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Juquari Baskin

Her parents, both born and raised in Belize, didn’t know much about the American school system. Although Williams was a good student, she had never been informed of her options after high school until she was nominated by her school to participate in VIPS. “I knew nothing about college up until that point,” said Williams, a first-generation college student who was a VIPS mentor for three years while at UCLA, and then served as the VIPS summer program coordinator. Williams said she developed a true passion for social justice and education because of VIPS and the Advanced Academic Placement Program at UCLA, the nation’s largest university-based student diversity program. She is now pursuing a master’s degree in education at the University of Illinois at Chicago. Among the more than 30 high school seniors participating in the 2014 summer program was Eryn Jones, whose mother is a proud Bruin alumna. Although summer can be a good time to kick back, Jones said there was no better way to spend her time than at UCLA. Not only did she and

UNDERGRADUATE EDUCATION

“They’re plugged in right away and treated as college students. They’re taking college classes, getting units, getting grades, and they have an official UCLA transcript.”

Eryn Jones

her fellow classmates take credited classes focused on education and admissions, as well as a course on media literacy with an emphasis on class, race and gender, they also improved their study habits and time management skills while deepening their friendships with others. Building confidence, expanding experiences “I loved the relationships I had with all the kids,” said Jones, who attends Westchester High School and dreams of attending UCLA. “Everything we did, we did together. There were no cliques, no drama. It was just a good, safe environment. The program leaders wanted us to feel open to express ourselves, and I feel that’s what made us so close.” Many have become great friends outside of the program, she said. One of her friends, VIP scholar Cheyenne Lawrence, already plans to apply to Berkeley, Georgetown and UCLA after she graduates from John Muir High School in Pasadena. And she’s excited about earning actual college credit. “If I get an A here, then I start off my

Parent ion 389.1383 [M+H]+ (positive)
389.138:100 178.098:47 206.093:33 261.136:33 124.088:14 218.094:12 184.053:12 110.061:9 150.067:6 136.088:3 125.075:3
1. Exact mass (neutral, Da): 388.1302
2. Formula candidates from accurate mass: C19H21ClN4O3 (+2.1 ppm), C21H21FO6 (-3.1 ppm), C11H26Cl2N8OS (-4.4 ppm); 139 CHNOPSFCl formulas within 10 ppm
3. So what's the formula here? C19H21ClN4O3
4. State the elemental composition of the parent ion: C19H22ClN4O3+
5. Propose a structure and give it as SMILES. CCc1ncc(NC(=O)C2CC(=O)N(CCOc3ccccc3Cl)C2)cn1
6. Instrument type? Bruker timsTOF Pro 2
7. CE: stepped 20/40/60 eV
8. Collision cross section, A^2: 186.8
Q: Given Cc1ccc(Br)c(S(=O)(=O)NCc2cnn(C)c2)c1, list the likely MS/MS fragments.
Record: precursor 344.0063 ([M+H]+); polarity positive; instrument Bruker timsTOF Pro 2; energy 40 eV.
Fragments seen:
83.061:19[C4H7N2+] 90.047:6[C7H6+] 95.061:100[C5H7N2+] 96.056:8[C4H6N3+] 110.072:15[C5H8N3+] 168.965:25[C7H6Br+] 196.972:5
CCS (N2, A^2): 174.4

GPA with an A, so that’s a real benefit,” Lawrence said. “VIPS offers things that you can never learn in high school in general,” she said, noting that she has already noticed an improvement in her writing and critical thinking skills. “It builds you as a person.” For Juquari Baskin, VIPS represents a transformative opportunity to create a promising future for himself, something he wasn’t always so sure he’d have. “As a foster child there really aren’t a lot of opportunities for you out there, so I really wanted to jump into every opportunity that I could get into that would help me,” Baskin said. “This was my chance to be somebody and to do something with my life.” Learn more: For more information on the Vice Provost Initiative for Pre-College Scholars (VIPS) program, please visit: http://www. ugeducation.ucla.edu/aap/programs/vips.

17 UCLA COLLEGE REPORT

College Report Winter 2014  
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